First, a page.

FDA Probes Link Between Viagra, Blindness There are new concerns involving the erectile dysfunction drug Viagra -- the U.S. Food and Drug Administration on Friday announced an investigation over possible links between the popular drug and blindness among diabetics and those suffering heart disease. Alex Chadwick speaks with Dr. John Kerrison, assistant professor of ophthalmology, neurology and neurosurgery at the Johns Hopkins Hospital in Baltimore, Md., about the new safety concerns.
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FDA Probes Link Between Viagra, Blindness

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FDA Probes Link Between Viagra, Blindness

FDA Probes Link Between Viagra, Blindness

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This is DAY TO DAY. I'm Alex Chadwick.

Coming up, how come the fans don't care about the NBA playoffs this year? Well, some do, but a lot don't.

First, this. There is a report today that federal health officials are concerned about some rare reports of blindness among people who use impotence drugs like Viagra and Cialis. We're joined by Dr. John Kerrison. He is an assistant professor at the Wilmer Eye Institute at Johns Hopkins University in Baltimore, Maryland.

Dr. Kerrison, welcome to the program.

Dr. JOHN KERRISON (Wilmer Eye Institute, Johns Hopkins University): Hey, how's it going?

CHADWICK: I'm well, thank you. But what about these reports? The FDA is investigating, and it notes that it is investigating, I guess, reports of more than 40 instances of a particular kind of blindness. Tell me about this blindness. It's called NAION--am I pronouncing that correctly?

Dr. KERRISON: NAION. Well, we call it N-A-I-O-N. And let me break that down for you. Just forget about the N for now. That's an acronym that stands for anterior ischemic optic neuropathy. And it basically is characterized by sudden, painless, typically unilateral vision loss from damage to the optic nerve. So that's the ON part of it. We think that the mechanism is from a sudden loss of blood flow to the anterior aspect of the optic nerve, so that's where the A and the I--ischemic--stands for loss of blood flow--that's how you have it. Anterior ischemic optic neuropathy.

CHADWICK: And how common is this kind of blindness?

Dr. KERRISON: It's fairly rare form of blindness. I would say that we know a fair amount about the demographics. It typically affects Caucasians in their late 40s and 50s. And the number-one risk factor for developing vision loss from this is having a small optic nerve. And the optic nerve you can think of as like a cable that connects the eye to the brain. And the optic nerve passes through a very small canal as it leaves the eye that we call the scleral canal. Well, people who have this NAION have a very small optic nerve and small scleral canal. And we think that's an essential part of the pathophysiology of this NAION.

CHADWICK: Well, let me ask you this, doctor. There are a reported more than 20 million American men who have taken some of these impotence drugs in the last several years--more than 20 million. Would 42 instances of this rare blindness be a cause of concern in such a large population?

Dr. KERRISON: That's, I guess, a question for the biostatistician, but how do you prove causality when you have an adverse reaction with a medication? Well, first off, there has to be a temporal association, and I believe we have that, between taking the drug and the vision loss. Second, there has to be an absence of some type of alternative cause for it. You know, it may be that before you take Viagra that you should go have an eye exam to make sure that you don't have one of these small optic nerves that put you at risk for it.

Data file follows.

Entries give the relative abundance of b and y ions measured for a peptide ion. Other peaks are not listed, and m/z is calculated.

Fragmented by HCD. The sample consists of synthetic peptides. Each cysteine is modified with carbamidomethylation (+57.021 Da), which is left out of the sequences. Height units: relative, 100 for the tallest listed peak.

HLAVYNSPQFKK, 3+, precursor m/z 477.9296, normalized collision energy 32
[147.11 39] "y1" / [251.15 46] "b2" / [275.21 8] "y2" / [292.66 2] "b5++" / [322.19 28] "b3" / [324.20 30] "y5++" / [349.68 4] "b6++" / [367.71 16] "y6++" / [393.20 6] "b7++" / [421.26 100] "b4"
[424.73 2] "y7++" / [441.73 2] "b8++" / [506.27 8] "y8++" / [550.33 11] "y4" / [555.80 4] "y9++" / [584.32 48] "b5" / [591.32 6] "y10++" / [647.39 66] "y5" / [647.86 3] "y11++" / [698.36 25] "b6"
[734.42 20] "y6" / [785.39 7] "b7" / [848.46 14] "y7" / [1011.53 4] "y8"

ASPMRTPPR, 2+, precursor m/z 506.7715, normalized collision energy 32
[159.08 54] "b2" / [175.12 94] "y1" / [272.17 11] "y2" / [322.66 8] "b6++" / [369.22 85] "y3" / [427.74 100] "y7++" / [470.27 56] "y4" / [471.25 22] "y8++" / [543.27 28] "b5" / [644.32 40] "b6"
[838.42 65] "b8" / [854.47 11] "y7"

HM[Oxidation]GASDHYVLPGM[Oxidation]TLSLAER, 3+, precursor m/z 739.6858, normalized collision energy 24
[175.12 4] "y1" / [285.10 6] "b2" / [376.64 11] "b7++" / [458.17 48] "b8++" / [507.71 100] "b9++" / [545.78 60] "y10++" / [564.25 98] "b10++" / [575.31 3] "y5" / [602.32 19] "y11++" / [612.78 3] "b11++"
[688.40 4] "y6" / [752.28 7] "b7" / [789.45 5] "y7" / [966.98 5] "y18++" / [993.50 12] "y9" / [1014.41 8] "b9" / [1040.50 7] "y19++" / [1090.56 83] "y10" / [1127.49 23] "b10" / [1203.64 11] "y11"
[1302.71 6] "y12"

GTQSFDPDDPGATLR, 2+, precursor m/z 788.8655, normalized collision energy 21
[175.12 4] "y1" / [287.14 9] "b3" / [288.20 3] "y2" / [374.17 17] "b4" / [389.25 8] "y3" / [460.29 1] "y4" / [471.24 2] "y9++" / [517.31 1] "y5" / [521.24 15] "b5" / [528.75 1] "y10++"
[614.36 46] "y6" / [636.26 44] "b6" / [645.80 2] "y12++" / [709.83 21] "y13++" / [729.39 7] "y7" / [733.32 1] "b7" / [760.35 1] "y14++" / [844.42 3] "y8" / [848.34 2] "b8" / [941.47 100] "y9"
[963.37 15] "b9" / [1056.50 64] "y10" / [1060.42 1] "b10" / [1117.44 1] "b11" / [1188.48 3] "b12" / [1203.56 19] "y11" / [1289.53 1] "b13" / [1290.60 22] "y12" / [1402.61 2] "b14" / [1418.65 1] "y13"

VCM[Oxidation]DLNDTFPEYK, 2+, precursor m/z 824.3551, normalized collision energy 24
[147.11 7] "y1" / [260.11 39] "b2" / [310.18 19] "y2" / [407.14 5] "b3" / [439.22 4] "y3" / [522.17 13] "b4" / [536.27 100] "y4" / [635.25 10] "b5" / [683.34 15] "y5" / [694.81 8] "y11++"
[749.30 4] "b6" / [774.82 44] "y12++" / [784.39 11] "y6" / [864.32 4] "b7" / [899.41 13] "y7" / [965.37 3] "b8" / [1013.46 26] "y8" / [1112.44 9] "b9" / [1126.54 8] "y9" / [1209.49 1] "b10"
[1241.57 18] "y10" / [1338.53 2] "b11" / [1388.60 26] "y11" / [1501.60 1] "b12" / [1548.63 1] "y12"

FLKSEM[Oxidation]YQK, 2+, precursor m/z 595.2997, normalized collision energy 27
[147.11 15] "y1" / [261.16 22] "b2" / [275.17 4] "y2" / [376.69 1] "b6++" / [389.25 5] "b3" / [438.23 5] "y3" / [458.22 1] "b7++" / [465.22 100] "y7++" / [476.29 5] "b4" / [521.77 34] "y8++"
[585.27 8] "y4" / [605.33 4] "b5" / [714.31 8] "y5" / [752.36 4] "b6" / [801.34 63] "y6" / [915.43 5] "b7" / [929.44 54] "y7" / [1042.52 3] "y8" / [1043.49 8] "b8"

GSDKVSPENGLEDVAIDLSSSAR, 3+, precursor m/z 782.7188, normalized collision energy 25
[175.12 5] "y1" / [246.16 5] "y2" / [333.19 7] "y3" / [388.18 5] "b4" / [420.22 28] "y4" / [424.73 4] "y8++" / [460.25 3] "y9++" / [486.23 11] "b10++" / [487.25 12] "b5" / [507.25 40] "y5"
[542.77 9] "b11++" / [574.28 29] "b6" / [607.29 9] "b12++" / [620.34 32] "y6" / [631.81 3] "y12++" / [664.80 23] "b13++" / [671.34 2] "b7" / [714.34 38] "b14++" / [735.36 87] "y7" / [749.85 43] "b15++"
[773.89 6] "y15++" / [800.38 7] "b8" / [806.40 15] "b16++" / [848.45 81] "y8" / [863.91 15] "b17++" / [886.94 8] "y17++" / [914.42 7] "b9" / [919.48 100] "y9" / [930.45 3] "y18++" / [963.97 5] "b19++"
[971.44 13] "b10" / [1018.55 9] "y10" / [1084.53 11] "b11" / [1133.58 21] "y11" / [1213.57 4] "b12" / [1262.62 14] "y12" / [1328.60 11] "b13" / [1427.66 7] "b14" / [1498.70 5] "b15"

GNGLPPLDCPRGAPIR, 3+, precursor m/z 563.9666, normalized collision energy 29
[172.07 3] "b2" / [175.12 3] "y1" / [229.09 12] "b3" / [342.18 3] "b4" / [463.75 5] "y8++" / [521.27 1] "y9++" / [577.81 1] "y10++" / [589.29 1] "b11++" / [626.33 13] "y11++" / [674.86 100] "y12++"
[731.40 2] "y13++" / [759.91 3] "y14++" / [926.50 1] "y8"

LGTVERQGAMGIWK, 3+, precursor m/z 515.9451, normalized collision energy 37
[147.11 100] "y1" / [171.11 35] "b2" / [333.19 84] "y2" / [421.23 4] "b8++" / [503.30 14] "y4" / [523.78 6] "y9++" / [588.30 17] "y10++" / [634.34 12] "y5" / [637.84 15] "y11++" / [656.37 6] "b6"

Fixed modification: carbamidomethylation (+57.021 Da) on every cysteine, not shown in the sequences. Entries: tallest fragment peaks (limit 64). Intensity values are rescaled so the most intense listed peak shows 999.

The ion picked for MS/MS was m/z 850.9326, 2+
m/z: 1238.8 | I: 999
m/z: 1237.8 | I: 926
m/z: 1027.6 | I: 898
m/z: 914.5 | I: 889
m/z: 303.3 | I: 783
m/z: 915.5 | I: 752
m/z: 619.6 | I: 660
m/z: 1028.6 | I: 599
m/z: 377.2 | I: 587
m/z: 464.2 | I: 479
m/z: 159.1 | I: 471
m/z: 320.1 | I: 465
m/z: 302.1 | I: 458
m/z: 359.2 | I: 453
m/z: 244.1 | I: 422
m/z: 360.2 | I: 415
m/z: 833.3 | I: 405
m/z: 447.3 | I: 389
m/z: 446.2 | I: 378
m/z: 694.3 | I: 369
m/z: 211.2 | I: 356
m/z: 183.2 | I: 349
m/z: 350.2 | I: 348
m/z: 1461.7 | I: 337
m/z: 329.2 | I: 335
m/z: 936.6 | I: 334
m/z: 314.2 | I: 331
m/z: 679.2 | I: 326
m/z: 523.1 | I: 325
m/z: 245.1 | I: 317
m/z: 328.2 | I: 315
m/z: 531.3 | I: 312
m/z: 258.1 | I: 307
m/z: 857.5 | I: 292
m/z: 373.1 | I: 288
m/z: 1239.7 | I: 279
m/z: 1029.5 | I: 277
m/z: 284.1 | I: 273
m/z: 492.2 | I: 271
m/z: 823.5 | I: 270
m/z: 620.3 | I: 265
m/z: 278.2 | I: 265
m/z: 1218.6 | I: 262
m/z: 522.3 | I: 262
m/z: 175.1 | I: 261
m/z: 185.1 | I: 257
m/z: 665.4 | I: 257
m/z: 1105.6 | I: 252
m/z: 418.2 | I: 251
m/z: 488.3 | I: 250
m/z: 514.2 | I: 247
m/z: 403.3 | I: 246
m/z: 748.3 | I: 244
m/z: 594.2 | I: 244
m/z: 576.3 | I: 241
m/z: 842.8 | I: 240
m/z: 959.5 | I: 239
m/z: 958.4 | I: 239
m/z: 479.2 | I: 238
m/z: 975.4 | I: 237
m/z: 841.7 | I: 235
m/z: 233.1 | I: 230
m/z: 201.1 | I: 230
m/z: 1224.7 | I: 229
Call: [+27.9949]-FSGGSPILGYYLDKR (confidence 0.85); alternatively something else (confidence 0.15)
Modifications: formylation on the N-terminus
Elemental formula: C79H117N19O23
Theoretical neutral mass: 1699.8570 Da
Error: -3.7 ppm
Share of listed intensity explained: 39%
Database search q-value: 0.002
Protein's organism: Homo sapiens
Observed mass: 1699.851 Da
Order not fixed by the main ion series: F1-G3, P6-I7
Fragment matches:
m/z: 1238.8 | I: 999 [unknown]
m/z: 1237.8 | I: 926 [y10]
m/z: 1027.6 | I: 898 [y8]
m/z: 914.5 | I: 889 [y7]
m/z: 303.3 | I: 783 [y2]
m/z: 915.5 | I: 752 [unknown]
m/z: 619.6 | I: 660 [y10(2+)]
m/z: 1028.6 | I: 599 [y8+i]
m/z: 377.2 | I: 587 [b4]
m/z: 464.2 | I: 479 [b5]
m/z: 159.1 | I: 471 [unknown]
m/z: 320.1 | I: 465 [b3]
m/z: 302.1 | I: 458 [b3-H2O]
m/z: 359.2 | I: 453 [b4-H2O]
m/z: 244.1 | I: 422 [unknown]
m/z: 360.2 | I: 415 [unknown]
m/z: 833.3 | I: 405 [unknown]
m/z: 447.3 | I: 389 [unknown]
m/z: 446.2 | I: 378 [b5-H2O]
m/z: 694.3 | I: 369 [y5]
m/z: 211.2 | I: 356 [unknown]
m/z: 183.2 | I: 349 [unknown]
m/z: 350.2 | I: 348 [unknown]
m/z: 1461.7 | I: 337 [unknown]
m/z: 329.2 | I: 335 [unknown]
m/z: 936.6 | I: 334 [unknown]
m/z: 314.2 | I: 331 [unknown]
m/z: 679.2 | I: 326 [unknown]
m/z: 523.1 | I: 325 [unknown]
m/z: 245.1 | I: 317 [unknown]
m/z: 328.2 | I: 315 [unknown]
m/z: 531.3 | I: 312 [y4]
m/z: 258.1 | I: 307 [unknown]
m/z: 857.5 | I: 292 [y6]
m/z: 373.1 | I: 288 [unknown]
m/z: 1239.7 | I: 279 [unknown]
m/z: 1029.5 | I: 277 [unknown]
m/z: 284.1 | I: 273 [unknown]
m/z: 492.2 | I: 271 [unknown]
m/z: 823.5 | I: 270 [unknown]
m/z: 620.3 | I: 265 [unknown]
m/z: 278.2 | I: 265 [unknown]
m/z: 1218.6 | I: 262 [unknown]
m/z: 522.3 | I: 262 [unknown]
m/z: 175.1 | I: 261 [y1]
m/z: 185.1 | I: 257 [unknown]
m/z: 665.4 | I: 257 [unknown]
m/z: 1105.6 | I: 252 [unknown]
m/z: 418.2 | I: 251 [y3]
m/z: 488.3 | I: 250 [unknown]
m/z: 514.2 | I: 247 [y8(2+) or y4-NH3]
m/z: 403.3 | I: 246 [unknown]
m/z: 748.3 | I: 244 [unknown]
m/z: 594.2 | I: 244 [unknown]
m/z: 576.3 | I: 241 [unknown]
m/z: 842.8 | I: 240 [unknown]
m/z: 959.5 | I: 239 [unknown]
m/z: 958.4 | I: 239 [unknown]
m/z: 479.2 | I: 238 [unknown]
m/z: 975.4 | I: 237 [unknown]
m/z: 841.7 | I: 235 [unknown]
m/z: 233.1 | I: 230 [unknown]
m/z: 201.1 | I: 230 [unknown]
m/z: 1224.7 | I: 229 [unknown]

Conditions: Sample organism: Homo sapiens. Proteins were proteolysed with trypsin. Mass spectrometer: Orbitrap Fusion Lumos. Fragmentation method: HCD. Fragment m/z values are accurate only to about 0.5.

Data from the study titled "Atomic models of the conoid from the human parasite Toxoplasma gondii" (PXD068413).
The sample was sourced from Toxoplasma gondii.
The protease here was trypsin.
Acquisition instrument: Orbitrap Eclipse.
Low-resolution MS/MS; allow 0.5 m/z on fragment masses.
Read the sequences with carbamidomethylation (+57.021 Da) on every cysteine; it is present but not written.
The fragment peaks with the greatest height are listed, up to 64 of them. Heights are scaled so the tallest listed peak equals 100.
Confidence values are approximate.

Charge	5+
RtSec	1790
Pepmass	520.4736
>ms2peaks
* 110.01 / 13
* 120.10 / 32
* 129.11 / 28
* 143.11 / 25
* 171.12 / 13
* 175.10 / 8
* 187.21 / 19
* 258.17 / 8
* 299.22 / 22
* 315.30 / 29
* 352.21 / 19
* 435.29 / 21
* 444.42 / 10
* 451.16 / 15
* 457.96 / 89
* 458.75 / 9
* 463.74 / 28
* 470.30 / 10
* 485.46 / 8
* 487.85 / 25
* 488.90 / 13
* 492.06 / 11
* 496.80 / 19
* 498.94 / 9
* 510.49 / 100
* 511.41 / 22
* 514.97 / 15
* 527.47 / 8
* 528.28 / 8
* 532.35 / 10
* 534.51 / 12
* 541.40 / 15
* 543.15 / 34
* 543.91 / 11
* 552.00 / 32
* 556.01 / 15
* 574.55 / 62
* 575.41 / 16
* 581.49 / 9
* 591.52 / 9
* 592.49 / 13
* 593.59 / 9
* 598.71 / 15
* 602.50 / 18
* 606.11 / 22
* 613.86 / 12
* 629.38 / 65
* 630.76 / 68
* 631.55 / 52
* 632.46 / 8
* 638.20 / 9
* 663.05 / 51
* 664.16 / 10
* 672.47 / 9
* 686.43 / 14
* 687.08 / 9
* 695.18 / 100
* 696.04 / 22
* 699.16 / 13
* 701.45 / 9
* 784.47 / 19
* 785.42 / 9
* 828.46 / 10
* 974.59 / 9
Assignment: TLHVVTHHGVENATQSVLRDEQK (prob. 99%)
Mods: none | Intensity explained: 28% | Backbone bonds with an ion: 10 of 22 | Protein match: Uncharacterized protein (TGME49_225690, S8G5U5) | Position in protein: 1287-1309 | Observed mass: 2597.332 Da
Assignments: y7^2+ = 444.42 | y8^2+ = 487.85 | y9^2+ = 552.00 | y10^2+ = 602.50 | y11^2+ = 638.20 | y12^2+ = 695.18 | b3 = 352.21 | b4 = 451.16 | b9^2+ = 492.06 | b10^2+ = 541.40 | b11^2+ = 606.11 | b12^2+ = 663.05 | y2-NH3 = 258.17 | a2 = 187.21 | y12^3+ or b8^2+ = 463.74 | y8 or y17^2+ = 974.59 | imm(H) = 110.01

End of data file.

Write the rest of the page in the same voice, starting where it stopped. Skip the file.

CHADWICK: Well, here's the really basic question, Doctor. I don't know if you--you're an eye doctor, so you probably don't prescribe Viagra very often. If you did, would you continue prescribing Viagra for patients, and if you were a patient taking it, would you take it today with this report coming out?

Dr. KERRISON: Well, let me answer the second one--is that if I was a patient, would I take it? I guess I'd probably have to weigh, you know, the benefits vs. the risks here. And the benefit, to me, is kind of an unquantifiable thing, I guess you would say. I have no interest in taking it. But the risk here is an unknown--kind of a black box. So you can either--if you're a really cautious person, I would just not take it. If you want to be a little bit more careful, then, you know--based on the evidence we have, I would look to, you know, be examined, see if I have a small opt--you know, what the doctor said, if I have a--am I at risk for developing this NAION, anyway? And maybe if I had a small disc and I also had hypertension and my blood pressure was prone to volatility, I might even go further to take the Viagra while I was being monitored to see if it affected my blood pressure. And then if I met all those kind of--if I didn't have all those other risk factors, then I might go for it under those conditions.

So on the flip side of it, whether I was a doctor prescribing it, it depends on our level of certainty that this is, you know, a potential adverse affect and adverse reaction. So you might potentially reduce that based on what we know just by doing what I talked about. And at least that way, based on the information that we know, I think you could probably figure out which risk group you're in--if you're in a risk group for developing the vision loss, then not take it.

CHADWICK: Dr. John Kerrison of the Wilmer Eye Institute at Johns Hopkins in Baltimore.

Dr. Kerrison, thanks a lot.

Dr. KERRISON: All right. Take it easy.

(Soundbite of music)

CHADWICK: And there's more coming up on DAY TO DAY from NPR News.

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